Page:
westbrook-getty.png
Getty Images

When the 2021-22 season ended, it appeared as though the Los Angeles Lakers and Russell Westbrook were barreling toward a split. Westbrook delivered a jarring exit interview in which he scarcely accepted responsibility for his part in the debacle of a year. The Lakers tried to trade him for months, and while he was not named directly, both Rob Pelinka and Jeanie Buss hinted at discussions after free agency by claiming that the roster was yet unfinished (though they went on to make other moves). When longtime agent Thad Foucher split with Westbrook, his statement indicated that Westbrook's unwillingness to fit in with the Lakers was a major reason why.

But April turned into September in a blink of an eye, and with Lakers training camp now arriving, no trade has been consummated. In all likelihood, that means that Westbrook and the Lakers are stuck together for the time being. So Westbrook, for his part, is doing his best to make the most of it.

"I'm all-in on whatever it takes for this team to win," Westbrook told ESPN's Adrian Wojnarowski. "I'm prepared for whatever comes my way."

When Wojnarowski asked if Westbrook felt wanted by the Lakers, he argued that it didn't matter. He has a job to do and he plans to try to do it. "I need to just do my job," Westbrook said. "Whether I'm wanted or not doesn't really matter. I think the most important thing is that I show up for work and I do the job like I've always done it: Be professional and go out and play my ass off and compete."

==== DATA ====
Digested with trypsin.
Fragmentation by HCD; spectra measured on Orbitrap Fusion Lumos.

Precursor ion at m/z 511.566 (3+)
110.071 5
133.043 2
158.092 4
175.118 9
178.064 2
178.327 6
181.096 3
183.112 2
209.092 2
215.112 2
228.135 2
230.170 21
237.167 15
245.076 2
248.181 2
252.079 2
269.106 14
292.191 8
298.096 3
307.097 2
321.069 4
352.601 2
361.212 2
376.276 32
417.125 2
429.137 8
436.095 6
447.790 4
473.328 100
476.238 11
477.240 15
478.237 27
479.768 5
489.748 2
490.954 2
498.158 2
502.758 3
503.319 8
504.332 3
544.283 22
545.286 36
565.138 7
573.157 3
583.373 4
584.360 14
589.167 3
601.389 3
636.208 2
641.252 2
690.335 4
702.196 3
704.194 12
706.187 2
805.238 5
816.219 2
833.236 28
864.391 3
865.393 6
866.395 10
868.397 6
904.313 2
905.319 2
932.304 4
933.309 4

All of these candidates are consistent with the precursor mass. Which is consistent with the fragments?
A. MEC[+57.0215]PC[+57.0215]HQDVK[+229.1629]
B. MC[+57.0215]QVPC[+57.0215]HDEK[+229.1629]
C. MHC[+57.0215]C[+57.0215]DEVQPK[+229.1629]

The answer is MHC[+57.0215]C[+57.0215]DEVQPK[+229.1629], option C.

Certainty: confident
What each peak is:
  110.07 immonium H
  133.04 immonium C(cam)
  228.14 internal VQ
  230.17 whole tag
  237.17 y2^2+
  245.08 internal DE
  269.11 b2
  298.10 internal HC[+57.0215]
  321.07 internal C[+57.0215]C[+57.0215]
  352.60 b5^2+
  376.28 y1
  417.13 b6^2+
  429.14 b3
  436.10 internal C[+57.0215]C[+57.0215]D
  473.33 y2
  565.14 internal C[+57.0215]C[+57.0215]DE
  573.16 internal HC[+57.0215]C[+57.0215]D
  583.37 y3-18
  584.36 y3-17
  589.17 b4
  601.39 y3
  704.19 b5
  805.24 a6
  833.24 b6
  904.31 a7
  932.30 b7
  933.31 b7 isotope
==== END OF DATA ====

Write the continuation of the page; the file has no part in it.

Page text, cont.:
For the first time in his professional career, Westbrook will have to earn his place on his team. Recent reports have suggested that the Lakers are not committed to start Westbrook, and while a trade is unlikely, Pelinka will certainly keep his ear to the ground. During the offseason, the Lakers acquired Patrick Beverley, who has a long history of feuding with Westbrook, and Dennis Schroder, a younger player with a similar skill set. None of this suggests that the Lakers are especially invested in making the Westbrook partnership work.

But new Lakers coach Darvin Ham has made it clear that he wants to at least try. "I love Russell Westbrook, man," Ham said at his introductory press conference. "Just his mentality, his approach. Just to see him, a guy of that magnitude and everything he's done in the league to get hated on. But being me, I got a wholehearted plan, a clear plan on how I'm going to use him."

The goal, it seems, will be to lessen Westbrook's on-ball workload and force him to exert more energy into moving and defending. Even if he does, his limitations as a shooter make him a questionable fit on any team that includes LeBron James, much less one with as many ball-handling guards as this one. But the rest of the league isn't exactly beating down Pelinka's door to land the 2017 MVP. For now, the two sides have little choice but to try to work together and salvage the season.